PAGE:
En-Gulf—Ecopoetics of the Gulf and Bay

Honor Award 2017

en/gulf:

[en-guhlf]

  • the liminal space between water and land
  • the Gulf of Mexico and its environs
  • an abbreviation of the above
  • an ecopoetic (nonhuman-centered) expression
  • a verb: affirming complete surround and wholeness
  • a verb: threatening total immersion and destruction
  • a collaboration between poets and graphic designers

The exhibition En/Gulf: Ecopoetics of the Gulf and Bay represented the culmination of a semester focused on the ecology of Galveston Bay. The collaboration brought together students of poetry and of graphic design to research and experience the environment and transmit their discoveries through “ecopoetry.” Local and national experts advanced student knowledge through primary research—kayak tours, birding, trawling, videography, and ship channel tours— coupled with secondary research. These investigations of the marshes, bays, and beaches of the Galveston Bay Estuary culminated in poetic, graphic, and three-dimensional interpretations of Gulf ecologies. The expression of place was nuanced through the elements: earth, air, fire, water.

As a representation of space and time, the gallery provided an immersive multi-layered experience. The En/Gulf exhibition was comprised of three primary components. The main focus was a collection of “samples/specimens” housed in 70 glass jars (10 per team). The jars provided a consistent, neutral and repetitious format to serve as both container and surface. Less about collecting actual specimens, they represented gained knowledge, experiences, and an expanded understanding of place. A collection of video poems was exhibited in which spoken word, typography, footage and abstractions merge to expand the notion of poetry and locality. And lastly, a series of letter-pressed broadsides were displayed.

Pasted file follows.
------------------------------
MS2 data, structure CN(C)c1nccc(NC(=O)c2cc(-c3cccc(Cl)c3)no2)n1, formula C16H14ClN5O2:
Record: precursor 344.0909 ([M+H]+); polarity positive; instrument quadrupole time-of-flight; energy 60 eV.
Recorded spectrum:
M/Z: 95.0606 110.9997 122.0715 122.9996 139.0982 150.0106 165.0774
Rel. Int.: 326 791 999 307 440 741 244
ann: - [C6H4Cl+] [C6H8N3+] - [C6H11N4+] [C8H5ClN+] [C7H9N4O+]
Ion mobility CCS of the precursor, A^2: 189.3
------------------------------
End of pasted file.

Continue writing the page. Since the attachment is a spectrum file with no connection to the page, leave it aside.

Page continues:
The University of Houston’s graphic design students provided the identity and branding, exhibition graphics and floor plan for the En/Gulf Exhibition. The gallery’s 35-by-11-foot windows showcased the identity and an interpreted map of the area. The 12-by-32.5-foot gallery space was divided into night/dark and day/light—dark for the series of videos and light for the specimen jars. The dividing wall highlighted a series of letter-pressed ecopoetry broadsides. Specimen jars ranged from environmental topics such as by-catch, air quality, oil versus water, toxic dump-sites to bird sightings and how wetlands work. This information was not presented purely in a didactic manner but “poetically”­— through the interpretation of language, formal juxtapositions and materials.  

Three components were to be incorporated in the En/Gulf exhibit. For part one, each team wrote, composed and designed a poem based on the investigation, research and experience of Galveston Bay and the Gulf. The eight poems, designed as broadsides, were each letterpressed by the students in a bound edition of 300. The books were donated to an area non-profit that supports Gulf coast ecologies.